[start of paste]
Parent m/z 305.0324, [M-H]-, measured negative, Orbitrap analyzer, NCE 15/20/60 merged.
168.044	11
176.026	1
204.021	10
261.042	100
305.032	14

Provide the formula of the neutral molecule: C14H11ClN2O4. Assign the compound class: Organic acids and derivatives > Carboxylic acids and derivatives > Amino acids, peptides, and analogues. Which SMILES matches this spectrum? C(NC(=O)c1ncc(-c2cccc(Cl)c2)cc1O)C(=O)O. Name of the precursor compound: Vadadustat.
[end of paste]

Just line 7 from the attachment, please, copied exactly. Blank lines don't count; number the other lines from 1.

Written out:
Provide the formula of the neutral molecule: C14H11ClN2O4. Assign the compound class: Organic acids and derivatives > Carboxylic acids and derivatives > Amino acids, peptides, and analogues. Which SMILES matches this spectrum? C(NC(=O)c1ncc(-c2cccc(Cl)c2)cc1O)C(=O)O. Name of the precursor compound: Vadadustat.